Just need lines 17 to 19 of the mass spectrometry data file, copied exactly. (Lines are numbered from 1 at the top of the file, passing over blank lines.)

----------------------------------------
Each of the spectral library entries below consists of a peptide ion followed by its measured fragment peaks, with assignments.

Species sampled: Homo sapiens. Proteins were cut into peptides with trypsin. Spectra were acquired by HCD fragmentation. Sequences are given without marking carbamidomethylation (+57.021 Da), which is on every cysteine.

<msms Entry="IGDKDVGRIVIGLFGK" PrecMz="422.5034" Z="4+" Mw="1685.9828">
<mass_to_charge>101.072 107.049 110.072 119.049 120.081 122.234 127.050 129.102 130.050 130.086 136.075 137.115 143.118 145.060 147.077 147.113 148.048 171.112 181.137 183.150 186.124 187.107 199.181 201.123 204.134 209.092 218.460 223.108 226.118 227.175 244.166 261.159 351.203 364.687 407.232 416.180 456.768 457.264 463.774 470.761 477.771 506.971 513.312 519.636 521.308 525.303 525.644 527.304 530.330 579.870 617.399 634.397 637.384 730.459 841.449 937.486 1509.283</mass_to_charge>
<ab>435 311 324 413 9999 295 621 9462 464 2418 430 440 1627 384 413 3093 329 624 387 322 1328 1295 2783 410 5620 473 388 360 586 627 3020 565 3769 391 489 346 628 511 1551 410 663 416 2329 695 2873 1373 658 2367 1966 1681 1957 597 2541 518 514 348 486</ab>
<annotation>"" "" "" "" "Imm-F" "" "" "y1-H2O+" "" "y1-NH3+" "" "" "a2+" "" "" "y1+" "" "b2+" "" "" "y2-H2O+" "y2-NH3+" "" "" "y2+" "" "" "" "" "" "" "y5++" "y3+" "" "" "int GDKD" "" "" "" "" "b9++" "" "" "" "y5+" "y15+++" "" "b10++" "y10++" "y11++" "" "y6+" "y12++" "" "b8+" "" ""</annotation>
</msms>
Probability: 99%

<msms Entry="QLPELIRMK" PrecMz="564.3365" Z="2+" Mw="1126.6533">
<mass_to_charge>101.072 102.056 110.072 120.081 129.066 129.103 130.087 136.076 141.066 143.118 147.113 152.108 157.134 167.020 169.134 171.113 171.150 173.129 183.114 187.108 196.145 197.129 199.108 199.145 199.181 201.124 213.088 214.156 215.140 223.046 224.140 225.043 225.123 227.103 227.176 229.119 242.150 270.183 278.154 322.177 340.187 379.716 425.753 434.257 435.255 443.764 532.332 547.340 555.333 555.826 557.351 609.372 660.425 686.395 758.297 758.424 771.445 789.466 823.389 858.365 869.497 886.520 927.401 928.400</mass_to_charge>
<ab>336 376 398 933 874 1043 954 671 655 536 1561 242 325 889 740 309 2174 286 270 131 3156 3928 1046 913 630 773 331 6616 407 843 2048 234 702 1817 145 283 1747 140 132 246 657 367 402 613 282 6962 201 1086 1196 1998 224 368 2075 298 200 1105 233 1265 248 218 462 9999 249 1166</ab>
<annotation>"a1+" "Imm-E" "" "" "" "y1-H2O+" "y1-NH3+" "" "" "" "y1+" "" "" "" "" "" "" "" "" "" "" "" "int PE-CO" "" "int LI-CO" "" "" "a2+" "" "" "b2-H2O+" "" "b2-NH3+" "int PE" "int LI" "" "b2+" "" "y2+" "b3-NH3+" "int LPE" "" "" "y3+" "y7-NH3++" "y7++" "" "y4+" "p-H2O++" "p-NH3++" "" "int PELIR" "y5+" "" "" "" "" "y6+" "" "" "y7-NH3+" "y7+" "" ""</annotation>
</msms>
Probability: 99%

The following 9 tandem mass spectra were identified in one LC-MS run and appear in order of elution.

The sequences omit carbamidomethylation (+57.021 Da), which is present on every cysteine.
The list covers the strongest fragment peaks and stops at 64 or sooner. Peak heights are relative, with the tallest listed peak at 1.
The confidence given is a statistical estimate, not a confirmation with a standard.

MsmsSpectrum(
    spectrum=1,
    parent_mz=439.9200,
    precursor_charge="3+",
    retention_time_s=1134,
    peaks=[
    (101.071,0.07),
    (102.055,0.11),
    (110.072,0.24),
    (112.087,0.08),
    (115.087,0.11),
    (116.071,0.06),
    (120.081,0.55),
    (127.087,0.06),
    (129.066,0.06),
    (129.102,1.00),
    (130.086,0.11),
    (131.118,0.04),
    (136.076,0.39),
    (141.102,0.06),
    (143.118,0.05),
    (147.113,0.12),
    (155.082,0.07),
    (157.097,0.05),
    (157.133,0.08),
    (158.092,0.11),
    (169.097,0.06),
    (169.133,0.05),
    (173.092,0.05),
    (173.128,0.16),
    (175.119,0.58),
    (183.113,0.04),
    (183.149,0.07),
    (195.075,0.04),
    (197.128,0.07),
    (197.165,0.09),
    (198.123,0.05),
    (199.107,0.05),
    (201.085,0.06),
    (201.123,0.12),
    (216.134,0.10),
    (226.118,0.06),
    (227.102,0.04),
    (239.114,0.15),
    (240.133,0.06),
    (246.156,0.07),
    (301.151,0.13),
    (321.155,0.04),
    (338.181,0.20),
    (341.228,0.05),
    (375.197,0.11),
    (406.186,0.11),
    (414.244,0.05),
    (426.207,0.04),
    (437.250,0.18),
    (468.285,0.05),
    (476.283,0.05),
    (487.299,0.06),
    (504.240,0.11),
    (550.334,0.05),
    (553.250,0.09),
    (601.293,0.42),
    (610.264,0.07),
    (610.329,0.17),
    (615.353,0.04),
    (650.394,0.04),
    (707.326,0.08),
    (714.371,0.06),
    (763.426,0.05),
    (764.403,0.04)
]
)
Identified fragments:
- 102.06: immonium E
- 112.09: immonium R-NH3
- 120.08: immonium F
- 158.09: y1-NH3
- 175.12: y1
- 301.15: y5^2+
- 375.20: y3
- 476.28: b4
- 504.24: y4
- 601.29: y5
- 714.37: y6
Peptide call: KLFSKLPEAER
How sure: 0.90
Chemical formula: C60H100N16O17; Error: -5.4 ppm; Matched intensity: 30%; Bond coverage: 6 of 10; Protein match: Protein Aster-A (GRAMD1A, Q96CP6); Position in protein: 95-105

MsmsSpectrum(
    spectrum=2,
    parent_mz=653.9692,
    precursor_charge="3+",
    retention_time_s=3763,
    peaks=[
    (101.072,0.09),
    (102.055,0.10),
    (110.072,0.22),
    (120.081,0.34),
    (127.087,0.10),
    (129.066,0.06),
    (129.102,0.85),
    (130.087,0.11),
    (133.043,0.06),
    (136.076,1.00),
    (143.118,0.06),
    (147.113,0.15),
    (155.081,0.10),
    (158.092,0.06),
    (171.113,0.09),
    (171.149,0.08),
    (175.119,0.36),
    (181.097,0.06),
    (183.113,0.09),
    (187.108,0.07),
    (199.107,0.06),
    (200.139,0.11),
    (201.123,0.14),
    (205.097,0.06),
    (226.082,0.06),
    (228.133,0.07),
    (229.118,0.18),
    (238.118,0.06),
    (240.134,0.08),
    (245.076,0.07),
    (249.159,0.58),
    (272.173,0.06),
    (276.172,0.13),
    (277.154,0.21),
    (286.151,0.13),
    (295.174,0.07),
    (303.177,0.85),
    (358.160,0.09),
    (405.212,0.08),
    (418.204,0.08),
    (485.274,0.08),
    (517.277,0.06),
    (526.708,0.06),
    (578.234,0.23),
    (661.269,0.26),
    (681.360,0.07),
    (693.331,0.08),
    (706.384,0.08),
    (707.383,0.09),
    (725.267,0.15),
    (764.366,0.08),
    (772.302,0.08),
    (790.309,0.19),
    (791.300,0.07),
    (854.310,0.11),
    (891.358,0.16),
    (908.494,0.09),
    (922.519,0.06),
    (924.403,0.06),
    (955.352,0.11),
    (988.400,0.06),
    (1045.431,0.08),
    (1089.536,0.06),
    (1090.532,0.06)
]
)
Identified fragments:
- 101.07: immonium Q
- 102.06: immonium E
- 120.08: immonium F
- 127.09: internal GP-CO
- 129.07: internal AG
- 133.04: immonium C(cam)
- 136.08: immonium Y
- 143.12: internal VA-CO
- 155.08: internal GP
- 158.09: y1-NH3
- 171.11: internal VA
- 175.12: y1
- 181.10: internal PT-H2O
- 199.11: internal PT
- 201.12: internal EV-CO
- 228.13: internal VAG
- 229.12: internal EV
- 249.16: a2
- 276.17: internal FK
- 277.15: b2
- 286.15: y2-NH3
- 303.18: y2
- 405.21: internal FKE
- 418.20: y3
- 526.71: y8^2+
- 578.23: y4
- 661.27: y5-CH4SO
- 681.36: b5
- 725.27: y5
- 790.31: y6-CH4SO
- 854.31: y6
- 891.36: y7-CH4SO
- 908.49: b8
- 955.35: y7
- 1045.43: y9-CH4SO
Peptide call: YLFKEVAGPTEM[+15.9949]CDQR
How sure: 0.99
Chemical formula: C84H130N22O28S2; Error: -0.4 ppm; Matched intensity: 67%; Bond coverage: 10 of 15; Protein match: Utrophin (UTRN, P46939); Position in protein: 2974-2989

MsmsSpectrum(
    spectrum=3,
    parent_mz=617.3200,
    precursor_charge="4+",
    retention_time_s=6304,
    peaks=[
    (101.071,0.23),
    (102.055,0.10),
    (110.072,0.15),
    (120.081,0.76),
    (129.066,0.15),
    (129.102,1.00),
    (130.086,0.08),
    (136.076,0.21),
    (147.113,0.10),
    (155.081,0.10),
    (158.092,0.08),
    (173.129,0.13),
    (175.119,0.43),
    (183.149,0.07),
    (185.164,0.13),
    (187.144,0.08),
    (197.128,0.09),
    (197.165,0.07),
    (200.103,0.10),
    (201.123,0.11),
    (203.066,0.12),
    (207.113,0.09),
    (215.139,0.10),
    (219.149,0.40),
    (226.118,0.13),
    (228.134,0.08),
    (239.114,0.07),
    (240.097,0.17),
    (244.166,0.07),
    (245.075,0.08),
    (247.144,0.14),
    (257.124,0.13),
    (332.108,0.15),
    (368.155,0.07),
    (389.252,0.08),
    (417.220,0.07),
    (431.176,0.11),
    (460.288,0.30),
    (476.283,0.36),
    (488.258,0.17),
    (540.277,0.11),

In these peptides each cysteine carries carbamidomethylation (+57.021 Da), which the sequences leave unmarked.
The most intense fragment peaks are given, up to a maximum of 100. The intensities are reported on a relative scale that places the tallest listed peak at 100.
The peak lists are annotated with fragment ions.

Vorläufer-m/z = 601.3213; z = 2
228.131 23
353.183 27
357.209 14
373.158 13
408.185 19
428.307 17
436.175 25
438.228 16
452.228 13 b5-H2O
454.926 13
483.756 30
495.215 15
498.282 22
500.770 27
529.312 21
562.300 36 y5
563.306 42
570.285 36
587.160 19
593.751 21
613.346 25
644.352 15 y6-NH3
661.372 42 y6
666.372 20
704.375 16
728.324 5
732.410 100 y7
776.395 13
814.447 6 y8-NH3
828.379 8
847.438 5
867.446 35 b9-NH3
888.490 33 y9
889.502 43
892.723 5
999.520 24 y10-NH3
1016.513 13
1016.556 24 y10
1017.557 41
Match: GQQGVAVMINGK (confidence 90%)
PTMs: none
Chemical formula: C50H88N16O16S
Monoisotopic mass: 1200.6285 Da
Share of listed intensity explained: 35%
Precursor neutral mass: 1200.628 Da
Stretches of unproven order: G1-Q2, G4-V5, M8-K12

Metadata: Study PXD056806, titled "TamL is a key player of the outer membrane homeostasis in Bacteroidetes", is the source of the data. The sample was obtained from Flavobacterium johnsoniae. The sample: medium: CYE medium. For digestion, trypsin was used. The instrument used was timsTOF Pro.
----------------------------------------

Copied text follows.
The list covers the strongest fragment peaks and stops at 64 or sooner. Peak heights are relative, with the tallest listed peak at 1.
The confidence given is a statistical estimate, not a confirmation with a standard.

MsmsSpectrum(